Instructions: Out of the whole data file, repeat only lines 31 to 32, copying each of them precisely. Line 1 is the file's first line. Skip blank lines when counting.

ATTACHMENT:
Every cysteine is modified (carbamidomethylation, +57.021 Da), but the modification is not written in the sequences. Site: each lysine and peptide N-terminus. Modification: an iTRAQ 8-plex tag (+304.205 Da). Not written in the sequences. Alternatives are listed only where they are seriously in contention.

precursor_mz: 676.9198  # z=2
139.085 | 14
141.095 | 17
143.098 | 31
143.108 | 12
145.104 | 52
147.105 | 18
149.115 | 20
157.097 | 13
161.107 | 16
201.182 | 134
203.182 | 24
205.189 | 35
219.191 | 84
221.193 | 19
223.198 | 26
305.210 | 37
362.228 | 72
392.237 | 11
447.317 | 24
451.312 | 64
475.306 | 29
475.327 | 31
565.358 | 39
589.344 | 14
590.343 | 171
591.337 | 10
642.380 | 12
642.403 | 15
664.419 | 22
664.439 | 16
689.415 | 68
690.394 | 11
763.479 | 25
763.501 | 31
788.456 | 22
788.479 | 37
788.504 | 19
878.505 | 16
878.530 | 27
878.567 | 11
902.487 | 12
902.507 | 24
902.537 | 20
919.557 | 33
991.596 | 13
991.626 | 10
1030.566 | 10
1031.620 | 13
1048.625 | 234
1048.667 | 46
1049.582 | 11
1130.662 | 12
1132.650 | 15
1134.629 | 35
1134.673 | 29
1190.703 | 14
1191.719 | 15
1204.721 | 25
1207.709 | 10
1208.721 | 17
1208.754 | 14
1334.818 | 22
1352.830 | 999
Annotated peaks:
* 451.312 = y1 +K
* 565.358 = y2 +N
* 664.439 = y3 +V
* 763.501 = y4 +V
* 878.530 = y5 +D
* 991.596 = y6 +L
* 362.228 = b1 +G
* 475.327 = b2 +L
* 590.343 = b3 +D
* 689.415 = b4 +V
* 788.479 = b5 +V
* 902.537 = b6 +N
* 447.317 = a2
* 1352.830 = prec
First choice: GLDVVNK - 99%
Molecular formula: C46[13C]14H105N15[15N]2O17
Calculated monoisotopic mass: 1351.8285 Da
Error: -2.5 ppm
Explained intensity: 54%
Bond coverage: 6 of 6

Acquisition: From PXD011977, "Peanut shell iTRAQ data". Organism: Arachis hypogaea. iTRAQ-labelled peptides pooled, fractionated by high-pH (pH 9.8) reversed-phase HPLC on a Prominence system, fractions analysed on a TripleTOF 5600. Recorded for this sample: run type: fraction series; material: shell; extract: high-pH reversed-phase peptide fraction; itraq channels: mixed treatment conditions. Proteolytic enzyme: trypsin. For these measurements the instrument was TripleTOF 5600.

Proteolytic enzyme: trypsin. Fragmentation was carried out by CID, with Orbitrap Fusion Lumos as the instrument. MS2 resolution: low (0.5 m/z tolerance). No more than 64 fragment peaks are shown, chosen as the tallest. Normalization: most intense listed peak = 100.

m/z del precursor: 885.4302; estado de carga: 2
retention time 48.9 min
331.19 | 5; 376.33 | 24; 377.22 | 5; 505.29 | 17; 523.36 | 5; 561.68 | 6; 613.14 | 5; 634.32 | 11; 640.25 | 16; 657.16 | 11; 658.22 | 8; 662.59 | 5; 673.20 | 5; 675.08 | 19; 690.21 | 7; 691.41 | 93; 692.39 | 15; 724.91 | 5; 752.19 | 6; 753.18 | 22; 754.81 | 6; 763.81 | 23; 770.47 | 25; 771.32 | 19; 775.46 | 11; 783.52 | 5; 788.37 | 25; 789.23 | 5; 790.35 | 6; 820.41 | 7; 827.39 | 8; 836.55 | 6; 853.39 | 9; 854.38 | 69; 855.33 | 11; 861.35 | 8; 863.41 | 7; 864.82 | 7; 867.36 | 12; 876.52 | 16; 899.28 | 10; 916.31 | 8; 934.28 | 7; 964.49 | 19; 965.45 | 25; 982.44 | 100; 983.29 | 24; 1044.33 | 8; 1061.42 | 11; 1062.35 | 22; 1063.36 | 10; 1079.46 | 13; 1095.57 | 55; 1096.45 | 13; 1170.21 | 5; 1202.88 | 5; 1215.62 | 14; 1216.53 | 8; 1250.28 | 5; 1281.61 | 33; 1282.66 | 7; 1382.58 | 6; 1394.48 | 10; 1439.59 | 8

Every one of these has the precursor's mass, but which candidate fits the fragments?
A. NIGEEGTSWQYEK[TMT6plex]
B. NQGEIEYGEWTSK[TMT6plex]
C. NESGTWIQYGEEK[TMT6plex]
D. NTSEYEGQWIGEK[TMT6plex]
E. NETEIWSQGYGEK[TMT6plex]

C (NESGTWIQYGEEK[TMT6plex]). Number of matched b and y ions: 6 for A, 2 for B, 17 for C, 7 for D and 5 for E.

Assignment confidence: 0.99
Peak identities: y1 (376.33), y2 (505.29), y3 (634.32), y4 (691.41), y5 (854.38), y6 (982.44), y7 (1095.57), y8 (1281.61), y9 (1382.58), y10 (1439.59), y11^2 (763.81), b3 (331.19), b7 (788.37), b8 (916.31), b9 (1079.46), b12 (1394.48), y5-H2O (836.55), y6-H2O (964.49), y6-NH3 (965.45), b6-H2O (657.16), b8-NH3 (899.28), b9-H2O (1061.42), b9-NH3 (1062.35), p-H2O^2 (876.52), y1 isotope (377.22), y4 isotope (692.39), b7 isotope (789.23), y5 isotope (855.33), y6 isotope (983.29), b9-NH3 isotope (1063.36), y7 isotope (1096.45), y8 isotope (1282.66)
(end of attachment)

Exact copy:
664.419 | 22
664.439 | 16